Spirit of the River Thames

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A spell to conjure The Spirit of the River Thames was once one of the highlights of Vinculus's magical performances, in the days when, in defiance of all Magistracy, he held court at his booth in Threadneedle-street. He would first fall into a solemn trance and then enter into conference with the Spirit, which to the awe of onlookers would answer him through his own mouth, but in mysterious accents far different from his usual voice[13]. The effect was very grand: the more so as Vinculus could make his eyes flash boldly, much in the manner of a stage brigand[20]. Unfortunately the awful effect of these trances was spoilt one day by the actions of a mischievous onlooker, who impudently set the magician's shoes on fire whilst he was at the height of his oratory. Roaring in pain and flinging himself about to free himself from the agony of fiery footwear, Vinculus happened to vomit forth a little pipe or organ he had till then concealed in his throat. When a hardy soul among his auditors inserted the organ into his own mouth, he found he too could produce the Voice of the Spirit of the Thames.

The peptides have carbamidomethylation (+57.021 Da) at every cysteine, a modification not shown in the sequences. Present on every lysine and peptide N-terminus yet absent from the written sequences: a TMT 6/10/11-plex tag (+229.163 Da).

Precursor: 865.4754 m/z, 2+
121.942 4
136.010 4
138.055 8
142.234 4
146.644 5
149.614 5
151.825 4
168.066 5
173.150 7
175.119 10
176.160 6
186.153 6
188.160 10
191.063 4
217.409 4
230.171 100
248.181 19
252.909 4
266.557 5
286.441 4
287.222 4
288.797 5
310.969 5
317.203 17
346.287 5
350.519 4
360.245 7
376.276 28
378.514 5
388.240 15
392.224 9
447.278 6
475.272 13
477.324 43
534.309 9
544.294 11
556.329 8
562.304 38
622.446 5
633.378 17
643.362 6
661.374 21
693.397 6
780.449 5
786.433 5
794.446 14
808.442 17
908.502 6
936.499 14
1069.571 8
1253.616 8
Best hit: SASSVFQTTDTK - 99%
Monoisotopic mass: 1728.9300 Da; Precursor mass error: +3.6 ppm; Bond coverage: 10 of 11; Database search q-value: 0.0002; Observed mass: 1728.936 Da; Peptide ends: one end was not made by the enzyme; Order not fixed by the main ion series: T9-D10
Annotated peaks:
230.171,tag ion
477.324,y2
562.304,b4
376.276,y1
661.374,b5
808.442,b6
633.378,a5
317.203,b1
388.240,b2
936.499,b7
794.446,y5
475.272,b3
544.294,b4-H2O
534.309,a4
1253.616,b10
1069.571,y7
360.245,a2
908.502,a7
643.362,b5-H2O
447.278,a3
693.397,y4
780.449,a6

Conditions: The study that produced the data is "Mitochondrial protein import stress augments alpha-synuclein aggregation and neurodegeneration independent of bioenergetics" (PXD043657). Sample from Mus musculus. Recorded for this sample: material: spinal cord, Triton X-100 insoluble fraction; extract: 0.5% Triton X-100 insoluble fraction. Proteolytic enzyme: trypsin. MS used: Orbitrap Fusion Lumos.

We must remember however that Vinculus was no mere Mountebank but, as Childermass discovered, a talented but wholly untaught magician[21]: and while it has to be admitted that in conjuring forth the spirit of a river he was pretending to a power he did not possess, nevertheless the attempt was less foolish than it may appear. Certainly a fairy would not have found anything intrinsically odd in trying to communicate with the soul of a body of running water. As Mr. Norrell observed, "Fairies do not make a strong distinction between the animate and the inanimate. They believe that stones, doors, trees, fire, clouds and so forth all have souls and desires, and are either masculine or feminine[33]."